>>> path's routers to it's destination.
>>
>> There's your mistake. You cannot talk about "the" path from source to
>> destination because in general there are multiple paths and different
>> packets in the same TCP flow might travel by different routes.
>
> While I did not think of multiple paths the idea would still work.
>
> The packets from a flow could be routed among different paths and get their
> own treatment.
>
> The end result would be that the destination/end point gets packets from it
> would seem
> different sources, for a tcp protocol this could be a problem.

It would break TCP.

> But for for example P2P application like BitTorrent it doesn't really matter
> where a packet came from.
> Especially for the UDP variant I would presume ;)

UDP-based protocols keep state too, and are just as picky about where
the datagram came from as TCP. You cannot expect every datagram to
contain full context, so the application protocol uses the source
address:port (and maybe destination too) as a key to lookup state for
the "conversation".

Also, please don't cross-post to irrelevant groups. This has nothing
to do with Winsock programming, crypto or Ethernet.

/Jorgen

--
// Jorgen Grahn <grahn@ Oo o. . .
\X/ snipabacken.se> O o .

Skybuck Flying

unread,
Sep 9, 2010, 7:35:21 AM9/9/10
to
"Philip Paeps" <philip...@paeps.cx> wrote in message
news:slrni8h9qs.hou...@rincewind.paeps.cx...

> Skybuck Flying <IntoTh...@hotmail.com> wrote:
>> it could also be an add-on option, the flag bit is to be preferred
>> because
>> it would require little changes to simple ip implementations.
>
> Note that requiring *any* changes to existing implementations is pretty
> much a
> no-go. There are plenty of IP devices out there which can never be
> upgraded.

The idea is to keep using those old devices and add new devices which would
enable
the privacy.

Only one device in the path is needed to give some form of privacy.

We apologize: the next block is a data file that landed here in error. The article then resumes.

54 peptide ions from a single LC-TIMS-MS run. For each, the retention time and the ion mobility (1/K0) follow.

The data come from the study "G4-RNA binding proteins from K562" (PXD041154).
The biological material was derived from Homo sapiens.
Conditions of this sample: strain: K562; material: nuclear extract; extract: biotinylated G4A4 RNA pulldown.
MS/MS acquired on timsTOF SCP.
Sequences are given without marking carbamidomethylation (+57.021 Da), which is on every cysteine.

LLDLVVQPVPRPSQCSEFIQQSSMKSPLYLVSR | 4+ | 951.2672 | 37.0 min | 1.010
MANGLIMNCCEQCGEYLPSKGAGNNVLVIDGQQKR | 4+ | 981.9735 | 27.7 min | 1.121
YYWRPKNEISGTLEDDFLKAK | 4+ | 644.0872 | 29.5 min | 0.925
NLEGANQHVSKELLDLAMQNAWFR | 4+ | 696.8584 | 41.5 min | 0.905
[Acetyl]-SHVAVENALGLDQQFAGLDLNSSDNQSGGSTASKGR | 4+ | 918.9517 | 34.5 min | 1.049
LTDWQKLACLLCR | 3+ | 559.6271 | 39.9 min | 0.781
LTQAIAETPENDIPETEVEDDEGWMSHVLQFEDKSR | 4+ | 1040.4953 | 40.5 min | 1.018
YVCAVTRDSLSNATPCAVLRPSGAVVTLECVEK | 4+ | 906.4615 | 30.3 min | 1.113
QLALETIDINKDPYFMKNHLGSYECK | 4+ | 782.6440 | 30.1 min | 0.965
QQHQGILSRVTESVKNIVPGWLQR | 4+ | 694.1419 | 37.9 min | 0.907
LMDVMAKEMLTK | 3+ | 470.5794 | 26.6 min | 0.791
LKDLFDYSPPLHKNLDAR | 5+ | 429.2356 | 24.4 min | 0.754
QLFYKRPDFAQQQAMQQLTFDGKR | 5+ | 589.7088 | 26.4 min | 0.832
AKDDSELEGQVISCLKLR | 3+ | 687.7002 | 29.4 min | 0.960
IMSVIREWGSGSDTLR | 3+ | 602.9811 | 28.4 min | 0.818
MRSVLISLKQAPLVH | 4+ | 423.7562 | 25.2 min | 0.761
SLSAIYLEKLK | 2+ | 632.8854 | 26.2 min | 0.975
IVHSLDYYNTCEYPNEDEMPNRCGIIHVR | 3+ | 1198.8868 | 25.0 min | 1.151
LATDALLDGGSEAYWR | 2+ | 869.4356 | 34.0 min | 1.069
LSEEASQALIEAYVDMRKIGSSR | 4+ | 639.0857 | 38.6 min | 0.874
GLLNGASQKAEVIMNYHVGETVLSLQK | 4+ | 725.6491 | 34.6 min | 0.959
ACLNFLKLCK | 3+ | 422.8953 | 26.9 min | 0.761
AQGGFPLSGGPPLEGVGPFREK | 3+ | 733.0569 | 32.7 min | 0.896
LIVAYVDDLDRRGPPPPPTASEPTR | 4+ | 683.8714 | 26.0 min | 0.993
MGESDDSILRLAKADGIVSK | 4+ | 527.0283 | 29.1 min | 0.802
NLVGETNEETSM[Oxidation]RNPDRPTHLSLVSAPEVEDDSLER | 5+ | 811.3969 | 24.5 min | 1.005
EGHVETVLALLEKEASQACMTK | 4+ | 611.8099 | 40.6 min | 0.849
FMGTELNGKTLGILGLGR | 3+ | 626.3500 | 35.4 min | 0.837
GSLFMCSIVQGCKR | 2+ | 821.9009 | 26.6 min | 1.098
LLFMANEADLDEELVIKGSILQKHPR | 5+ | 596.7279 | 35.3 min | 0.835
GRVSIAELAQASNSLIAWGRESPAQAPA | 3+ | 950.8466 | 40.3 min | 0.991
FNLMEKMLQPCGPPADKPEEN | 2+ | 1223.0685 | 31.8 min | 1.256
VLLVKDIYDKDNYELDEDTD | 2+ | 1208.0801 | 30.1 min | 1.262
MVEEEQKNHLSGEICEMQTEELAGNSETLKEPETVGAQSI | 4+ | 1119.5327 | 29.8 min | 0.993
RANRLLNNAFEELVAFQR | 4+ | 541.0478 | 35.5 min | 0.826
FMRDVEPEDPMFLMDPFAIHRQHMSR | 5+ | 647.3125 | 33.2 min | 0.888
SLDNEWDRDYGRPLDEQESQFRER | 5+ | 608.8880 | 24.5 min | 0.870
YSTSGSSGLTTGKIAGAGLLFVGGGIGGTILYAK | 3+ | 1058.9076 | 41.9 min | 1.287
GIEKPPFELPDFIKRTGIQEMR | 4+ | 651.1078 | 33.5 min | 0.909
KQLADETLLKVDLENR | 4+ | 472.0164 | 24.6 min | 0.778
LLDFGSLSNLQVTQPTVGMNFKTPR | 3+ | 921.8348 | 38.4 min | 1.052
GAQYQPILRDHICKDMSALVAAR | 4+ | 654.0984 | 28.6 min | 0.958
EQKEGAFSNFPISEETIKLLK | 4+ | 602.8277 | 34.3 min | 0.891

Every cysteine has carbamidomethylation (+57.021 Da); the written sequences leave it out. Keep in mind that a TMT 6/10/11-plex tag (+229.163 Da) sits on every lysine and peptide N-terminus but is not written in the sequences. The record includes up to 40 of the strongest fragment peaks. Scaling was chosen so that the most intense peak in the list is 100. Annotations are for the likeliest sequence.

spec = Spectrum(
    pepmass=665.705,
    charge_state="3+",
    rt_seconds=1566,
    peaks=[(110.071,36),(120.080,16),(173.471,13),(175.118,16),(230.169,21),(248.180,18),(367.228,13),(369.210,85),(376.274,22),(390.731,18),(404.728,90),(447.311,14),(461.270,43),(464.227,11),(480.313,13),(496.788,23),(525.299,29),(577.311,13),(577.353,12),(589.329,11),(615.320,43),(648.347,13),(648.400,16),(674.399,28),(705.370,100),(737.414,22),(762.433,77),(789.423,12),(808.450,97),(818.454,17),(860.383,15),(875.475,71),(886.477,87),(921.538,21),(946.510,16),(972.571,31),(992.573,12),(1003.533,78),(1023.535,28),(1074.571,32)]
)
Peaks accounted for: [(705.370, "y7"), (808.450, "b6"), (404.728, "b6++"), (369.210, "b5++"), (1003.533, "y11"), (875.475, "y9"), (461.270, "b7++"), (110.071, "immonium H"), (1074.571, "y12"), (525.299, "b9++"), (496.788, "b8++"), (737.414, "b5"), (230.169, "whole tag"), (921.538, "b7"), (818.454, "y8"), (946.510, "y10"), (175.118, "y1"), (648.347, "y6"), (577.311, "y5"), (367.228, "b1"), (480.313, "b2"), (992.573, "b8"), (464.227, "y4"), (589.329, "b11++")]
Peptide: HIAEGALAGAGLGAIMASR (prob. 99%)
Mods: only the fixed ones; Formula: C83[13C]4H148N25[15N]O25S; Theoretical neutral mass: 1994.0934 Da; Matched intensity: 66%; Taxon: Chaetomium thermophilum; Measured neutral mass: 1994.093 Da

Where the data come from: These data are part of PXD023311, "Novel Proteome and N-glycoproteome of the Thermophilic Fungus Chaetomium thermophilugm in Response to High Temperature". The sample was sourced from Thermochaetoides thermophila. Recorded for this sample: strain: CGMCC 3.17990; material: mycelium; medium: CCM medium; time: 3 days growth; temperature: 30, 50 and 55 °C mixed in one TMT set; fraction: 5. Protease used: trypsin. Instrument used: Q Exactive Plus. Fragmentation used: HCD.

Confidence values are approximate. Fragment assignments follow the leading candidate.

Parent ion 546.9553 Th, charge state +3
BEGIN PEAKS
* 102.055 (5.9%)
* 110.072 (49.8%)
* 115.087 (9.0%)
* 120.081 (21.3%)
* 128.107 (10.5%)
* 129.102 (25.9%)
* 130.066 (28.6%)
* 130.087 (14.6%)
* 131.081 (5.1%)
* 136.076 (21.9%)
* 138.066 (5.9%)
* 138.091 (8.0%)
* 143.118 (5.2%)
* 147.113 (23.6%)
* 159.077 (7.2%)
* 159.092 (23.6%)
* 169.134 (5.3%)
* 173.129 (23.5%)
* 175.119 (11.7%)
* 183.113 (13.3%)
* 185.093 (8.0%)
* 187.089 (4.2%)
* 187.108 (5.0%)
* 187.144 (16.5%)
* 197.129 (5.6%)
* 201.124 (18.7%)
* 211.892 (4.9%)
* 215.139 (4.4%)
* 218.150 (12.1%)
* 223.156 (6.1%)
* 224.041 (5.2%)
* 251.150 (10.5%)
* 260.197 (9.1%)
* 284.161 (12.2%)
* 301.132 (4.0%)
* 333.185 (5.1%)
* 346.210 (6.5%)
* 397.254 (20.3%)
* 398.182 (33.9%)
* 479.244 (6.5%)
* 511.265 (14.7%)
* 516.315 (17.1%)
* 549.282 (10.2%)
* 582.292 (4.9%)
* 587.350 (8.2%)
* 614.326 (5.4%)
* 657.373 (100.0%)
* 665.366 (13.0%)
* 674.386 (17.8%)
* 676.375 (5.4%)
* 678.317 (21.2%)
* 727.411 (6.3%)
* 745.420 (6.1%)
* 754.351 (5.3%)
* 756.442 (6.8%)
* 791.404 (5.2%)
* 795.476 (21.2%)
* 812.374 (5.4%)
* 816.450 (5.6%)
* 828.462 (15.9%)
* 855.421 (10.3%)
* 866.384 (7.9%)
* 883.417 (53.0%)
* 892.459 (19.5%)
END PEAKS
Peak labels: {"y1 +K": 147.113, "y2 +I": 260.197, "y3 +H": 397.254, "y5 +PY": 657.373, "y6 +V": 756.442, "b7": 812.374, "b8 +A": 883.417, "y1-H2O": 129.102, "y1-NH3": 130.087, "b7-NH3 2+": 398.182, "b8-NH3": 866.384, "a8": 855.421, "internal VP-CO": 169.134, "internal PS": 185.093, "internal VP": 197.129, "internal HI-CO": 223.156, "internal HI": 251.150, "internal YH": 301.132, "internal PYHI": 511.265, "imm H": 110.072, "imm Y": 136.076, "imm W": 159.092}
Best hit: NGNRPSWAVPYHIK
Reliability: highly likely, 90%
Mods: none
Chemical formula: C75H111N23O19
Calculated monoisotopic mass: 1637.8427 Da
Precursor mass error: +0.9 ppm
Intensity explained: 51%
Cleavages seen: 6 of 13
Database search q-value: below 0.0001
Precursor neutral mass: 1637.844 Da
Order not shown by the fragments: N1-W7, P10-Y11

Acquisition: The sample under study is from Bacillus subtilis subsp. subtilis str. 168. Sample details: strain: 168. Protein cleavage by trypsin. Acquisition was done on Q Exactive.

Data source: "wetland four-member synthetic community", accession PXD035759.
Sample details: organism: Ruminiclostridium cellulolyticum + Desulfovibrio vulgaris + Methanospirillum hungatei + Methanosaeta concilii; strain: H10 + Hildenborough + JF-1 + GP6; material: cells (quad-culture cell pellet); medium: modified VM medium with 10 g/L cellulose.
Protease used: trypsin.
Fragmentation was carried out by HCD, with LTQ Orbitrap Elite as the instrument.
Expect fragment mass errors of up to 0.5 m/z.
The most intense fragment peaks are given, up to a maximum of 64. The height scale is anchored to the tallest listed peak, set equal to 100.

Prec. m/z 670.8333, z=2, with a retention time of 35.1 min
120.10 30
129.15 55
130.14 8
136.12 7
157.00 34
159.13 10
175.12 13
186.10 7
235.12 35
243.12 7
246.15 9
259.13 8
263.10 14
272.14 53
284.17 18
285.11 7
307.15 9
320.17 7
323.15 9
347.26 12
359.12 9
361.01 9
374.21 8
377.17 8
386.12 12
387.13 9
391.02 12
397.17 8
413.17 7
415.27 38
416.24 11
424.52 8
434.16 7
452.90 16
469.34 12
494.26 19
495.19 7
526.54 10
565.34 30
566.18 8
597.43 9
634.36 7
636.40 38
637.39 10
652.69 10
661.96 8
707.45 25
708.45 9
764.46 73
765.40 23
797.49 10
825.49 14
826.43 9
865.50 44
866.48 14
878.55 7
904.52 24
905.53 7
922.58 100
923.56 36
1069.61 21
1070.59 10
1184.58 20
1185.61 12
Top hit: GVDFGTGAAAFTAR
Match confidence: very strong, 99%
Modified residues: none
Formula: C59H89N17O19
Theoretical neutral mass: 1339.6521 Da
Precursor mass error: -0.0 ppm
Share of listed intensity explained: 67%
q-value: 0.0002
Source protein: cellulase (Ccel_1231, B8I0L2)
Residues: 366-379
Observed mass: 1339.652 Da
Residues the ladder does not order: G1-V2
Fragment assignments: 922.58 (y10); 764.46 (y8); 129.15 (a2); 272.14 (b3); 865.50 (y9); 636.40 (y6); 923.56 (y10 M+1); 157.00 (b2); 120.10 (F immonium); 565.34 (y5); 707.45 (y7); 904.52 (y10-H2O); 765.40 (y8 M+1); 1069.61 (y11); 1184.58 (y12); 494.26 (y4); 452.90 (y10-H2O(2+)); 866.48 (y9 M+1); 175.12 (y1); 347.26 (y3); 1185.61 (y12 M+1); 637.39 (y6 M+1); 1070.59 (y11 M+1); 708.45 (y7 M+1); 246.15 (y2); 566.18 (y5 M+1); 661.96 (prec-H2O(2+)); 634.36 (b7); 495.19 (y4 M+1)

Existing devices would remain compatible.

This is something which needs to be tested or looked into, to see how
existing
devices would behave with the new slightly different packets.

Main question is:

Do existing devices simply copy the existing TypeOfService field ?

>> To me this idea seems usuable and workable in practice... so far I have
>> described two little potential problems and possible solutions...
>> conflicts
>> between translated ip's and real ip's which would be rare, in such case
>> the
>> privacy option/path could be dropped.
>
> Your scheme requires that routers process packets in software and keep a
> table
> of translations which could potentially grow very large, particularly
> since it
> is impossible for routers to know when translations could be 'expired'.

The translations expire after 5 minutes of not being used anymore.

When a translation occurs it's "expiration timer" gets reset.

How much memory is needed remains to be seen, how much memory do routers
have these days ?

The cost of memory is not that high... an ISP wanting to provide some form
of privacy could
add a slightly more expensive router.

> There are plenty of methods for enabling privacy on a higher (and much
> more
> practical) level. Take a look at the Tor project, for instance.

Tor ain't that great, last thing I heard about it it got broken and
compromised ;)

Bye,
Skybuck.


jbriggs444

unread,
Sep 9, 2010, 1:01:29 PM9/9/10
to